wogma rating: Beg or borrow, but do watch (?)
An extremely gripping courtroom drama despite the standard and more or less predictable ups-downs-climax. Helped by rock-solid writing and performances.Read more
Could this story have been told better? I am sure it can be. Has anyone tried it with such conviction? I am not too sure of that. Films that have walked the tightrope of communcal disharmony, have tried very hard to not accuse one side and be balanced. That balance seems very natural in Mulk.
When you can do this, why did we have to watch Cash?
In some sense, Mulk is a living room conversation that has been set into a story. The courtroom arguments play out exactly like they would between people defending Muslims and those who are afraid because they don’t know which Muslim is a “good” one and which one is not and finds it easier to brand them all a broad stroke of black. The gripping bit is that there is a lot more at stake here.
A normal family, one which could have been yours or mine, with a cute old couple, brothers who don’t get along, loving sisters-in-law, and so on – is being branded as terrorists. All of them. Because one of the members had turned terrorist. This bit, that the arresting cop and the prosecutors were completely convinced that the entire family is involved felt exaggerated, but then again, real life in such situations is often much stranger than fiction. Mulk is all about the courtroom drama that follows.
From Whatsapp forwards to deep-seated, sub-conscious prejudice, Mulk weaves many a theme together. What it doesn’t do well, doesn’t jar as it usually does. For instance, from the beginning every side character is introduced with a purpose and they all fulfill their roles predictably when the time comes. But, it doesn’t feel contrived. Similarly, every character eventually becomes representative of the category of people they come from – pro-muslim muslims and non-muslim, anti-muslim muslims and non-muslim, and so on. When each character is detailed relatively well, it would have been nice to have a story that was driven by these characters rather than the issue at hand. But, I guess the subject is such that representation is the only way to go.
The tone of the film gives away how the film is going to end. And yet, it is a gripping set of arguments and counter-arguments. Even though the prosecutor’s side is a coloured a shade of grey too dark, making it a very close white and black contest. In that sense, the only real well-balanced grey character is the judge (Kumud Mishra). You really don’t know which way he can sway.
Kumud Mishra’s deadpan act feels so real that the preachy monologue he has for us, doesn’t even feel like one. This tact in writing really sets the film apart from the other films in this genre. Not everything in the writing is as subtle, it is a courtroom film after all. But, the expected crescendo comes at just the right time and is emoted wonderfully by Tapsee Pannu. While we have come to expect reliable performances by her, Rajat Kapoor and Rishi Kapoor, the two men still manage to surprise, in a way.
Rajat Kapoor’s relatively mute but convinced character had an eerie resemblance to people from real life people we come across. I especially liked the subtlety in the scenes he has with Tapsee Pannu. Rishi Kapoor takes full advantage of the camera’s close eye on him. The scenes right after the terrorist act make you believe that this is exactly how stumped you will be if you found out one of the people lived with for years was a terrorist. How does one react when one is caught completely off-guard by life?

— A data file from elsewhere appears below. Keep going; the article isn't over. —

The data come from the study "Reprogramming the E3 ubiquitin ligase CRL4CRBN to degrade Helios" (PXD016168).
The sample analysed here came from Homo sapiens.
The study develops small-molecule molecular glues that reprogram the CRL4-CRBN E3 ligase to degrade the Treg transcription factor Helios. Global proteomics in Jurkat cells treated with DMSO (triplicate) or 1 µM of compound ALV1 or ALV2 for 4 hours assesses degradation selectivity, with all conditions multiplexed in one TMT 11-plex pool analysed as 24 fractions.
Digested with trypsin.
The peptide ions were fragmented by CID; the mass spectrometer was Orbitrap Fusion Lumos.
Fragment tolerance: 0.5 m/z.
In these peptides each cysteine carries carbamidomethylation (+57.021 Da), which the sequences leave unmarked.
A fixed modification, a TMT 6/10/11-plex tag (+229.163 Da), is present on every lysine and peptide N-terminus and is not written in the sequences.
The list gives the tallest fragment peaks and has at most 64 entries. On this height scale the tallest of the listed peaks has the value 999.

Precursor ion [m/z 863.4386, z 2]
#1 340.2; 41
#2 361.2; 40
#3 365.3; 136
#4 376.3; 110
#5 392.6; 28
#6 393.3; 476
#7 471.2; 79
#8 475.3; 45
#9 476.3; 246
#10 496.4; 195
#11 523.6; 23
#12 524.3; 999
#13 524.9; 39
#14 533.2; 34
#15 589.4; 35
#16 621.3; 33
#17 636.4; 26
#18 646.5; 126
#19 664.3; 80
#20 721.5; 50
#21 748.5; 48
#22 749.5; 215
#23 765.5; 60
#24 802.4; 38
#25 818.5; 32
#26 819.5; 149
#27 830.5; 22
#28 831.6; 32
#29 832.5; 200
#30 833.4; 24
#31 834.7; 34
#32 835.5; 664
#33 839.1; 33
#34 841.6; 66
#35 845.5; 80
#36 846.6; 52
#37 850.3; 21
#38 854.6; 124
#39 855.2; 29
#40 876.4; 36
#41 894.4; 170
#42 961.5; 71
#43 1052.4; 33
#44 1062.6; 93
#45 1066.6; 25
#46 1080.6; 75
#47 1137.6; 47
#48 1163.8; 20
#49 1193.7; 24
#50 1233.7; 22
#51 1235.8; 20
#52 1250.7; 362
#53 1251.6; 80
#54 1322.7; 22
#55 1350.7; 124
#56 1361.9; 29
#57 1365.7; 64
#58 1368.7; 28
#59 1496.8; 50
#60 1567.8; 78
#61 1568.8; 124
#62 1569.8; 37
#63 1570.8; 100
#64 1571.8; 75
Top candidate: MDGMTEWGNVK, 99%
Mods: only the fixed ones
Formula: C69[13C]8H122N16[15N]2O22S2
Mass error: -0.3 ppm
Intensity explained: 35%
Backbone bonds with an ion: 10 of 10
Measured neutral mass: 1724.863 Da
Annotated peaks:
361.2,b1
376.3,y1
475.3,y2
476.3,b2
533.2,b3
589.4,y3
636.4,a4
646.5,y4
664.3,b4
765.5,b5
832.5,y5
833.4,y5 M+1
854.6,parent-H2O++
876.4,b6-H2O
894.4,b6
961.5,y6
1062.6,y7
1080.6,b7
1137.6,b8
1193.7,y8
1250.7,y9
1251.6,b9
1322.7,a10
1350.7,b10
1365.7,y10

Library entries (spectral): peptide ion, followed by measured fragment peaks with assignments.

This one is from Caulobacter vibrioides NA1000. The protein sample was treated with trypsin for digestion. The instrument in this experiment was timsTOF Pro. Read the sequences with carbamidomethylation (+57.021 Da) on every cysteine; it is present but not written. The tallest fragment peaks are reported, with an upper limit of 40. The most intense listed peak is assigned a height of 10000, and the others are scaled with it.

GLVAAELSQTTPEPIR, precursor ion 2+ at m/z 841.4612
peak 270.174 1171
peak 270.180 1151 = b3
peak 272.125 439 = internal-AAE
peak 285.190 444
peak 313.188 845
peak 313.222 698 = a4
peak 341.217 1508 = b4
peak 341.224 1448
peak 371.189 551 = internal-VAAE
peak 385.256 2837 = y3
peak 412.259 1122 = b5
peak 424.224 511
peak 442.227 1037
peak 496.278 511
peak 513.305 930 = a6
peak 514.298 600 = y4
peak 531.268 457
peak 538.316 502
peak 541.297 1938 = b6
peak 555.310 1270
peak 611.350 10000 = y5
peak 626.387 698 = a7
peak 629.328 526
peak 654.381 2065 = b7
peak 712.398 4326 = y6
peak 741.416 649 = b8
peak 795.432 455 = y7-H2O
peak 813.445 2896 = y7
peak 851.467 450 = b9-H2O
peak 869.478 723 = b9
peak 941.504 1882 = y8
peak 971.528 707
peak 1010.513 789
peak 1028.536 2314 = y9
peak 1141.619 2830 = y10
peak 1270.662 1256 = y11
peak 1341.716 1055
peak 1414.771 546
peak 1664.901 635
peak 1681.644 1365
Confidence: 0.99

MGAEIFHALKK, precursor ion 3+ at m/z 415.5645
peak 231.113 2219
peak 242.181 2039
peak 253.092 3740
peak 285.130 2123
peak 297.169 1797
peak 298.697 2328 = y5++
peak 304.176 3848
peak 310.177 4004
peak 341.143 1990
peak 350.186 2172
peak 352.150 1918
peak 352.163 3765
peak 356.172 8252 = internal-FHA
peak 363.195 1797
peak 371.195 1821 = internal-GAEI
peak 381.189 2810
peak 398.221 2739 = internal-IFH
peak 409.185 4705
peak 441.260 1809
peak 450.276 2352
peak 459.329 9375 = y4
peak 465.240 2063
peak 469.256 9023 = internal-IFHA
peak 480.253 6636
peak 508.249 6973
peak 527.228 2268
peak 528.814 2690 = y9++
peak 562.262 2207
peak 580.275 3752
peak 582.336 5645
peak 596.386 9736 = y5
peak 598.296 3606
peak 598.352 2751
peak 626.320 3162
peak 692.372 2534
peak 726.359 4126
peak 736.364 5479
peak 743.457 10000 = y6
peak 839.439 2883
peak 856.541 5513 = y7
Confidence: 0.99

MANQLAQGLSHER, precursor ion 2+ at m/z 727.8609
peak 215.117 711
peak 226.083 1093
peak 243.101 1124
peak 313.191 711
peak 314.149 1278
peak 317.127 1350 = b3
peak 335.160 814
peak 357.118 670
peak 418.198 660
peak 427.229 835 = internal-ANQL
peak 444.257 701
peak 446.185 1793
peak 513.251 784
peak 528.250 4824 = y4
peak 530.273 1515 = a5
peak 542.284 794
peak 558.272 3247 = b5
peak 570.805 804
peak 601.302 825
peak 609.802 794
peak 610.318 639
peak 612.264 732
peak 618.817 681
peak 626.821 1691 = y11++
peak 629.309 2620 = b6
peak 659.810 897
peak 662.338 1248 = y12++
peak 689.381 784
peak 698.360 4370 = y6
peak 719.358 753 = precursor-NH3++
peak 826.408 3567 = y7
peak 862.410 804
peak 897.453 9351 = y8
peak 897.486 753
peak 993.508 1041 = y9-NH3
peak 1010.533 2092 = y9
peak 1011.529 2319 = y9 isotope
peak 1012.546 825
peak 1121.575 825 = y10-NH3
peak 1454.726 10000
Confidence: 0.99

The tone of the film gives away how the film is going to end. And yet, it is a gripping set of arguments and counter-arguments.
Even so, the best actor in the film would easily be Manoj Pahwa. I caught myself asking these questions more than once, “Why have we never seen him in this mode earlier? In a relatively mainstream film, anyway. When the man can do this, why does he take up those loud characters?”
And I have similar questions about the writer-director. When you can do this, why did we have to watch Cash? Certainly budget cannot be the reason. Anyway, if this is a sign of things to come, we can let bygones be bygones. When the audience is willing to ignore the flaws, when a film is able to engage despite being predictable, it is a film that had done the job it set out to do.
- meeta, a part of the audience
Thumbs up, by Bobby Sing, Bobby Talks Cinema.com : ...So if possible do watch MULK taking the young ones along, as they got to learn the right things at the right time…….. plus it’s not often when you get to witness a Hindi film displaying a spine, made without caring about the returns giving a powerful social message. ... full review
Thumbs up, Bollywood Hungama : ...On the whole, MULK is a hard hitting and exhilarating saga that effectively talks about some of the burning issues of our country. At the box office, it has the potential to grow thanks to the positive word of mouth and thereby emerge as the dark horse of the year! Recommended! ... full review
Thumbs up, by Deepa Gahlot, cinemaah : ...Rishi Kapoor towers over the film with a performance that is intensely felt; Manoj Pahwa’s Bilal gets the sympathy because his suffering is there to see, but Murad Ali’s anguish is that of a man whose belief systems are being ripped apart and he does not know whether to hold on or let go. It is very tough part, and Kapoor deserves all the awards there are! ... full review
Thumbs up, by SUPARNA SHARMA, Deccan Chronicle : ...And as I walked away from Mulk, marvelling at its crackling drama, high emotional quotient, its gritty appeal, whistle-worthy dialogues and politics, after a long time I doffed my hat to Bollywood. ... full review